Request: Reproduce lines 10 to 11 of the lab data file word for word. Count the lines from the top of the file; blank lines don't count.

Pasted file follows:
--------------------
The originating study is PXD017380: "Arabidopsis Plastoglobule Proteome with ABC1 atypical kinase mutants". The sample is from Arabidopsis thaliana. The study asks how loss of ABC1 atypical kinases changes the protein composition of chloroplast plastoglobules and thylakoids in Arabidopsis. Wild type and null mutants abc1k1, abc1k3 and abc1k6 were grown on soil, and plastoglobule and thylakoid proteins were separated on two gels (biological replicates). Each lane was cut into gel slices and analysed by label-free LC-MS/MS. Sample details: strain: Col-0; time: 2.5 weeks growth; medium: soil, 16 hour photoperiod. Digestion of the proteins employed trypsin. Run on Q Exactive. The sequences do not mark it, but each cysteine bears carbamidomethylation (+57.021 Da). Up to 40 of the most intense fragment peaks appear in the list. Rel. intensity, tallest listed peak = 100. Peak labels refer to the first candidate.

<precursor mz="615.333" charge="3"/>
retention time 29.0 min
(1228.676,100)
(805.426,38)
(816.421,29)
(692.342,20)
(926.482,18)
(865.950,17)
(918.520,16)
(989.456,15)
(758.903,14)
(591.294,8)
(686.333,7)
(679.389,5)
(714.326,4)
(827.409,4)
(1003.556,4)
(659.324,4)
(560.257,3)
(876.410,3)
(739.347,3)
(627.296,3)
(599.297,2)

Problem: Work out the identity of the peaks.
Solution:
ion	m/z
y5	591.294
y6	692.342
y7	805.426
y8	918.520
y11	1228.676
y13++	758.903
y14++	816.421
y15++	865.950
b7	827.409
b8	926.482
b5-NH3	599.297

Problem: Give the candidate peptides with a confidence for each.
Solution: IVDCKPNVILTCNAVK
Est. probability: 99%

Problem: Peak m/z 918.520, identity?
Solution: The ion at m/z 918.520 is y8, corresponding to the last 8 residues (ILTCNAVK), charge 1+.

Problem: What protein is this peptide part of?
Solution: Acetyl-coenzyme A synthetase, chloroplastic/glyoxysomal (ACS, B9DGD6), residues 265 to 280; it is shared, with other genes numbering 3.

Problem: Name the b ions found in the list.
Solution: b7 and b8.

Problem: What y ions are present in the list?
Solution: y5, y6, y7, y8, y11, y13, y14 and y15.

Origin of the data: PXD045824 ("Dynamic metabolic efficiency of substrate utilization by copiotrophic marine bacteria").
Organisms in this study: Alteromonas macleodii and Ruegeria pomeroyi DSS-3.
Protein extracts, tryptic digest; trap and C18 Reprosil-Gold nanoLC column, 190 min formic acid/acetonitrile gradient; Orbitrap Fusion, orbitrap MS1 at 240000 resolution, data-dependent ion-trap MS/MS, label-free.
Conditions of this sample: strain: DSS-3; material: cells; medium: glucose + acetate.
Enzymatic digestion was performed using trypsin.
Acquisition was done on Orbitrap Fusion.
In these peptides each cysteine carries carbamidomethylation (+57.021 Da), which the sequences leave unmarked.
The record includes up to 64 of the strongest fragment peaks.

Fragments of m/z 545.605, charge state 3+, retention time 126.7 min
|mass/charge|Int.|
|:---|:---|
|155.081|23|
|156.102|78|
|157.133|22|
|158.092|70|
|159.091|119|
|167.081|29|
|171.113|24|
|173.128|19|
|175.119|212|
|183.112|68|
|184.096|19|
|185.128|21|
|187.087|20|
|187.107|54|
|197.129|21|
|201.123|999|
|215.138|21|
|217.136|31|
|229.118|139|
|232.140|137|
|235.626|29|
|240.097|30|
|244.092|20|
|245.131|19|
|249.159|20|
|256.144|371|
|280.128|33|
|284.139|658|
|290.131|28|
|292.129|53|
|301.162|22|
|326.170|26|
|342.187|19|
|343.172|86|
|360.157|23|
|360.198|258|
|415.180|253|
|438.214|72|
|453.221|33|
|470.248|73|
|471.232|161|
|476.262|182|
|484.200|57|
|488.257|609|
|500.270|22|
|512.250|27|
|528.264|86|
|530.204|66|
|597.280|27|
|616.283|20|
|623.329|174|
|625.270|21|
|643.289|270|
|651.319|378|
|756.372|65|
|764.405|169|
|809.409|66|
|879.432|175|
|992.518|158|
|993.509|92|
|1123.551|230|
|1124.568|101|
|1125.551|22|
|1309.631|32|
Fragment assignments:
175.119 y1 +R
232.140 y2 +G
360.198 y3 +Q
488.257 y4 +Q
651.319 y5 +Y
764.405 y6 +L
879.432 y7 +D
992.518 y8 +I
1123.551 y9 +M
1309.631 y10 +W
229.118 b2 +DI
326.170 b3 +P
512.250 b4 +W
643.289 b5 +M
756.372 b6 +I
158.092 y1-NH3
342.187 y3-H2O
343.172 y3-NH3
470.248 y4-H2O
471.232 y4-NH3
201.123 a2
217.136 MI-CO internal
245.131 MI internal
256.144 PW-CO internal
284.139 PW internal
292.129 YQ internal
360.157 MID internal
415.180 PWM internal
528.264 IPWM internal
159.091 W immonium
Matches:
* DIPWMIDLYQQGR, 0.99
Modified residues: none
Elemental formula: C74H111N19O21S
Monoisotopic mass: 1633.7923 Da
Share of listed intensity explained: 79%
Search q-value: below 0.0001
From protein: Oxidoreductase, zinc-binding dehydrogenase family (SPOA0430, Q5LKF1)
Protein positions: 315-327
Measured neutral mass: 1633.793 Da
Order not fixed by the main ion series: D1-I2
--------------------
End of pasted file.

(918.520,16)
(989.456,15)